THE ENEMY • by Gretchen Bassier

The Enemy have teeth like wolves.

They have eyes the color of dying coals, and skin that can be any color it wants — flawless, chameleon camouflage.

And so, as Morgan makes his way down the steep hillside, he knows he won’t be able to see Them.

His breaths are harsh under the mask as he pushes through tall stalks of green.  At the bottom of the hill, the valley stretches wide: a panorama of rippling foliage and vast, cloudless sky.  Morgan cuts a path straight to the center, and turns a slow three-sixty.  All he can see are wild grasses, all around, dipping and dancing in the wind.  But he knows They are close.  If he holds his breath, he can hear Them: panting, snuffling, restlessly shifting Their paws.

An entire pack of perfectly hidden predators.  Powerful predators.  Working together, the Enemy can easily take down a full-sized elephant.  And They’ll just as happily devour anything else that moves and breathes: horses, cows, cats, dogs.  Newborn babies and strong, sweaty construction workers.

Even eight-year-old boys.

Morgan’s face is hot under the mask.  He bites his lip, listening hard, and guesses there are at least twenty Creatures gathered nearby, each painted invisible against the swaying field.  Twenty.   All close enough to rip the throbbing artery right out of his neck…

Morgan swallows, suddenly spit-less.  His bare arms shake as he stretches them out wide, spreading his fingers, letting the wind carry his smell: Sweet scent of child, ripe with life.


The grass begins to part, moving unnaturally against the breeze, flattened down in a dozen new trails as more Beasts arrive, drawn by the delicious temptation of a little boy, all alone.  Defenseless.

Morgan makes himself wait until the very last moment, until he can feel Their hot-wet breath on his skin.  Then, he forces his voice to be steady and grown-up:

“Hey, idiot-brains!  Want a snack?”

The restless, shifting movements amplify.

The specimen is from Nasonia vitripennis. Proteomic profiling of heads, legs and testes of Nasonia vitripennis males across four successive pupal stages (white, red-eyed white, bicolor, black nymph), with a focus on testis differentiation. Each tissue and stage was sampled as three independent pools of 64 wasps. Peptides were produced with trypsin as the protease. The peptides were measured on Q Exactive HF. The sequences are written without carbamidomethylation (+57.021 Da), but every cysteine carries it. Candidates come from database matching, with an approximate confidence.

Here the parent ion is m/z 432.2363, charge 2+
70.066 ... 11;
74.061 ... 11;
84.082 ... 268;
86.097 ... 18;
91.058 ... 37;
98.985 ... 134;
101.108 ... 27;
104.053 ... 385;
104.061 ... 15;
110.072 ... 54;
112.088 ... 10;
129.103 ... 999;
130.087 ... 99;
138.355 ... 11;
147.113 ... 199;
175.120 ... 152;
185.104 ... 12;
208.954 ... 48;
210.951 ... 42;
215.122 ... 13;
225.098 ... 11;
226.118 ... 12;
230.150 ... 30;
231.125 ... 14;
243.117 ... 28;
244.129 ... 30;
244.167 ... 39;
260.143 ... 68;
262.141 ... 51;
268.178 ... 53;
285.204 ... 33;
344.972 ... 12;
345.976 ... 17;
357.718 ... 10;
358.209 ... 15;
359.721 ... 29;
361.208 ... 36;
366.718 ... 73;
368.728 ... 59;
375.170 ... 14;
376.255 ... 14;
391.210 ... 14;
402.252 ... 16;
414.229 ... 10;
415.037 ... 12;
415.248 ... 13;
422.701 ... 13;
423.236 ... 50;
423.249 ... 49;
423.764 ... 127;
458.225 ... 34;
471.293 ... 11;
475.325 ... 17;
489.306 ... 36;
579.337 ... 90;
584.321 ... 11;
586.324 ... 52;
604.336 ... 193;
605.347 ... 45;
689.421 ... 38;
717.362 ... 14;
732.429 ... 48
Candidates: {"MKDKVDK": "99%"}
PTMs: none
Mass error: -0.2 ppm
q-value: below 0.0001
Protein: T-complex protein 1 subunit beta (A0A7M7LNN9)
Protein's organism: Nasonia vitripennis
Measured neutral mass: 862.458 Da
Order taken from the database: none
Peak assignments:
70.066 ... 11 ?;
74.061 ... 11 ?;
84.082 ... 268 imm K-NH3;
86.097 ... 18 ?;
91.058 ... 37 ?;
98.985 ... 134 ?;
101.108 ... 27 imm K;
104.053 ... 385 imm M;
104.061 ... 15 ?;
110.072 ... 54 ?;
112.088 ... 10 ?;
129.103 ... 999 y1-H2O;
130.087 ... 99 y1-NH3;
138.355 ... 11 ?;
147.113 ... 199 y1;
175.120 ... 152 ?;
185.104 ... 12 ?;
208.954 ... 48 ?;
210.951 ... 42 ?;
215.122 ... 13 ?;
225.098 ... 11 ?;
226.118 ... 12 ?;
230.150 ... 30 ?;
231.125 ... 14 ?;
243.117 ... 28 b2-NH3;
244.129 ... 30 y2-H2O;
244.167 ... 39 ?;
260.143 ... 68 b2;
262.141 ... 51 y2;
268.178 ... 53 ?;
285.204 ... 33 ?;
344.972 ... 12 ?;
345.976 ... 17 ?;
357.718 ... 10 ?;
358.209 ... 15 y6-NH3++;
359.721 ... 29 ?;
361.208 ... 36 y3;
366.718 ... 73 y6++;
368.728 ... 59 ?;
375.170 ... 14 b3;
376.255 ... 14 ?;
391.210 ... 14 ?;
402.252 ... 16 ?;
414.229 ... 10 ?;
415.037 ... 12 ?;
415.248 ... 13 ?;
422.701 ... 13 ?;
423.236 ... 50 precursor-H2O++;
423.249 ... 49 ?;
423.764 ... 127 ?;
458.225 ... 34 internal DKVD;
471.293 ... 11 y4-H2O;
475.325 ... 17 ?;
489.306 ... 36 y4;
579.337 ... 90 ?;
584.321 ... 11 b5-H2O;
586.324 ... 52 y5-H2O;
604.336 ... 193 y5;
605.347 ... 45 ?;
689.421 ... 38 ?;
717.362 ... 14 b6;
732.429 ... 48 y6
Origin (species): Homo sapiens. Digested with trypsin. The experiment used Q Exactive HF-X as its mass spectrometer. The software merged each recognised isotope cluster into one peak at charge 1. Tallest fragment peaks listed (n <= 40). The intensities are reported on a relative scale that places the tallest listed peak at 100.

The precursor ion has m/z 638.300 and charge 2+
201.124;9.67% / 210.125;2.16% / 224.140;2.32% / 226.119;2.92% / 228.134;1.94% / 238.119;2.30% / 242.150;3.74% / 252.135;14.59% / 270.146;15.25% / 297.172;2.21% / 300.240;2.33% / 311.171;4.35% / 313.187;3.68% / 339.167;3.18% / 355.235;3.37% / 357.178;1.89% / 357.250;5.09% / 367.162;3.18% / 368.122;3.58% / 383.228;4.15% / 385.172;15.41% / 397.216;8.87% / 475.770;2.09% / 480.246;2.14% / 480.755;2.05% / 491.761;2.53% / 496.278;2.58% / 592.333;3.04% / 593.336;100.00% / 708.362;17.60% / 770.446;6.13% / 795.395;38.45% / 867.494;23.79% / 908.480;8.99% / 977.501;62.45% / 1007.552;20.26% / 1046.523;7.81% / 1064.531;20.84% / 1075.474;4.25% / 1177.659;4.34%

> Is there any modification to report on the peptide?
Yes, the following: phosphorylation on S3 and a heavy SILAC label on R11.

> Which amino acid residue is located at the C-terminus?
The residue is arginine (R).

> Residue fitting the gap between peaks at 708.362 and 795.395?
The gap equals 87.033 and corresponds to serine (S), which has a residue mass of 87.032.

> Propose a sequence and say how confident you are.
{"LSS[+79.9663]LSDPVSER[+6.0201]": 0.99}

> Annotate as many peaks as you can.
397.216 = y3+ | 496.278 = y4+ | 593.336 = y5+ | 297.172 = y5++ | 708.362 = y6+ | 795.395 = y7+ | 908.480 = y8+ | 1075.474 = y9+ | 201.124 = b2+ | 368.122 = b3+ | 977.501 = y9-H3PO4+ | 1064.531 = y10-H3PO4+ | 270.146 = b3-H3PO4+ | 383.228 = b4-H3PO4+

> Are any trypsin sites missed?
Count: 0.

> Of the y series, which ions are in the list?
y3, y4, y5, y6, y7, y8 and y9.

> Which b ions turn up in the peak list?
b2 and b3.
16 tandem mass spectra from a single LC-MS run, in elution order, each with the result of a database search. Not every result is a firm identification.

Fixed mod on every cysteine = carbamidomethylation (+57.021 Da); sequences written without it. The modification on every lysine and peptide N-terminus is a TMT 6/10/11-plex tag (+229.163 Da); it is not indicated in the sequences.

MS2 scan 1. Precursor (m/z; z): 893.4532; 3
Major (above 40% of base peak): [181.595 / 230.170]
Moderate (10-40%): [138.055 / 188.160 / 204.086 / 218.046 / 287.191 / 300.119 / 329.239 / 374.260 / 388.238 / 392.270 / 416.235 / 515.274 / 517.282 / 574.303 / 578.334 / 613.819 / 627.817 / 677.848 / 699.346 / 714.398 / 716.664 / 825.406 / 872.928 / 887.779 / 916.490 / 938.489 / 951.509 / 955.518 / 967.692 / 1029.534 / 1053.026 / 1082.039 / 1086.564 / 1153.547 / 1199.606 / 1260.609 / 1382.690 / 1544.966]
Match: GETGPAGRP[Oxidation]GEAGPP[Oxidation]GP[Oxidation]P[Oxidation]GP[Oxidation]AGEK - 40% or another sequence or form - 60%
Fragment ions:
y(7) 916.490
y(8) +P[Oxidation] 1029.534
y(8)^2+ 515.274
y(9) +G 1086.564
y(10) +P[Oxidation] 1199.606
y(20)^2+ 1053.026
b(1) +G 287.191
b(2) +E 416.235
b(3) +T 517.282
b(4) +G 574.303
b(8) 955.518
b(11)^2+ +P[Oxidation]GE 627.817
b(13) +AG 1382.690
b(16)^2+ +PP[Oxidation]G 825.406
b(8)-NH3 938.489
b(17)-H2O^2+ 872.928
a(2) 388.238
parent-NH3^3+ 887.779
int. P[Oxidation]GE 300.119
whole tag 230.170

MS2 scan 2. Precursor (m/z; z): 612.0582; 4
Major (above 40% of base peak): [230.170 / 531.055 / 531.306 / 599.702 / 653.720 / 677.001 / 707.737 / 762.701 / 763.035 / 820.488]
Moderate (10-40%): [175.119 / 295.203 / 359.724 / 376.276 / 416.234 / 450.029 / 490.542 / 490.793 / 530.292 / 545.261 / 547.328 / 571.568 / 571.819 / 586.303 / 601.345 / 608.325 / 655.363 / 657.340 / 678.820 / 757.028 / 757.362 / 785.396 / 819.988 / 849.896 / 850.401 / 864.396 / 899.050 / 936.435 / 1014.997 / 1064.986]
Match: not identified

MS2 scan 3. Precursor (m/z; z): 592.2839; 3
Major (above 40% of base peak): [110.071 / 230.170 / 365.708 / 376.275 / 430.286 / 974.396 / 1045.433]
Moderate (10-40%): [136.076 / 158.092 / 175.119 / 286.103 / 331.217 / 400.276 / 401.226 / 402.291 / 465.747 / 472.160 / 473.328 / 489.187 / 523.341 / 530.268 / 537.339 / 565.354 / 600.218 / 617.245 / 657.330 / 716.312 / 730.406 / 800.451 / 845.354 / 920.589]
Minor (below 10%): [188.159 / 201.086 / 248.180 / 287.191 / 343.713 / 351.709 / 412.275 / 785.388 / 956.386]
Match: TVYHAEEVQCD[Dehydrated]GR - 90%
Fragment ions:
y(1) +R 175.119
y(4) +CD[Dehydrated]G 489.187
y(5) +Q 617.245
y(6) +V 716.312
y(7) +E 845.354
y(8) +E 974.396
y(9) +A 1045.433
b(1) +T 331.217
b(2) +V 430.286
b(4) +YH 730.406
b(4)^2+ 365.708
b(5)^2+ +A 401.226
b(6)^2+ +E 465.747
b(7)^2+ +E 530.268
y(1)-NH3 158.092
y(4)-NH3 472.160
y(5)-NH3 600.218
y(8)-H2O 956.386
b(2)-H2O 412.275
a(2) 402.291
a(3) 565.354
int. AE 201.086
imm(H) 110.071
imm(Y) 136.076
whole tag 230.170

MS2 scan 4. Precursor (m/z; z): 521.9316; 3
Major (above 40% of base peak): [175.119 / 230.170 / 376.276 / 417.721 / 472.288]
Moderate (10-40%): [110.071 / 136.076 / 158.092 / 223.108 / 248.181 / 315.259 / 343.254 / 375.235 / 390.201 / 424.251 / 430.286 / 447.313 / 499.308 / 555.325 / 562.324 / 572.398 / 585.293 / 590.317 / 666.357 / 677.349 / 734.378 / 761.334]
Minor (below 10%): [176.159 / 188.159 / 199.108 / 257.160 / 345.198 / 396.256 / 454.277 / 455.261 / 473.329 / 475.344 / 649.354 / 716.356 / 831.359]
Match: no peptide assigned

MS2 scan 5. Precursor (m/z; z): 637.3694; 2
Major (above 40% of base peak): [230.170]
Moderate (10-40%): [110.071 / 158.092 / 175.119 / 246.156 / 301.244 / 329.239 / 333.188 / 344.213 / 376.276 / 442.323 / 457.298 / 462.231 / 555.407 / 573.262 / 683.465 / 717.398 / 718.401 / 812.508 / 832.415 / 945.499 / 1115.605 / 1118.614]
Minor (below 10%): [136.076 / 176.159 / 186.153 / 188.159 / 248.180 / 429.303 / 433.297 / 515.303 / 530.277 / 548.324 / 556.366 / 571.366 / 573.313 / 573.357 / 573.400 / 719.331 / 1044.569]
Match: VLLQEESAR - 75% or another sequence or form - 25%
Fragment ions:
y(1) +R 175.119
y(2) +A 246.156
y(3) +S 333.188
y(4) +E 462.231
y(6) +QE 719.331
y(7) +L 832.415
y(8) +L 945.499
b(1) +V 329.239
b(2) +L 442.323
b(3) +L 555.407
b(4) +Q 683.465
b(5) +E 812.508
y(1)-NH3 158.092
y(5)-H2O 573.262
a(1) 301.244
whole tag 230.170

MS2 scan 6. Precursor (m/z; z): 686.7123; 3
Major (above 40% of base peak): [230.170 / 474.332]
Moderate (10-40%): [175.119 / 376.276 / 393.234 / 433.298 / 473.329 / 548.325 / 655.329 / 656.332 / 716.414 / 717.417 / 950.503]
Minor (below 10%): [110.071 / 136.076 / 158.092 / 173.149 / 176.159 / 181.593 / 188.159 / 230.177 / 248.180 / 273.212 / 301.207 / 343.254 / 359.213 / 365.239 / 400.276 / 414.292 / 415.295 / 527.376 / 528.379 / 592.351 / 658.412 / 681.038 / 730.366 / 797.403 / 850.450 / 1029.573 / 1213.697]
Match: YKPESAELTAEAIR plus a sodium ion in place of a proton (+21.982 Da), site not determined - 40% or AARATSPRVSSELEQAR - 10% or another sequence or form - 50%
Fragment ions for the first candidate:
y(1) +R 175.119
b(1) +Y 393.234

“Come on, you stupid lame-oids — I’m right here… Come on!

A hundred pairs of glowing red eyes slit open all around him.

Morgan’s stomach does a roller-coaster drop.  The Beasts have him completely, hopelessly surrounded… but They don’t know Morgan’s secret:  He’s not alone.  And he sure as hell isn’t defenseless.

A scratchy voice comes from the small speaker inside the mask: “You ready, kid?”

Morgan’s eyes narrow into slits, just like the Beasts’.  “Do it.”

The air cracks with cannon-fire.  Silver canisters begin to rain down, trailing smoky streaks the color of mustard, hissing and oozing toxic yellow.  The Enemy start to make different noises:  Gasping.  Wheezing.  Panicked yelps.

Morgan sees Them scrambling, thrashing, trampling each other.  He can see Their bodies, now — skins morphing crazily from one hue to the next, brain signals gone haywire from the poison.

Morgan watches the Enemy start to fall.  He spots ten, then twenty-five, then fifty of Them on the ground, twitching spastically, Their hides still flashing rainbows.  Morgan can make out the grey of cement and the pink of old brickwork, the dusty brown of desert sand and the blue-green of the ocean, all living in Their skins.

The Enemy can survive almost anywhere.  They can survive almost anything.  And, even as most of Them are frothing and dying on the valley floor, a few Beasts struggle back up.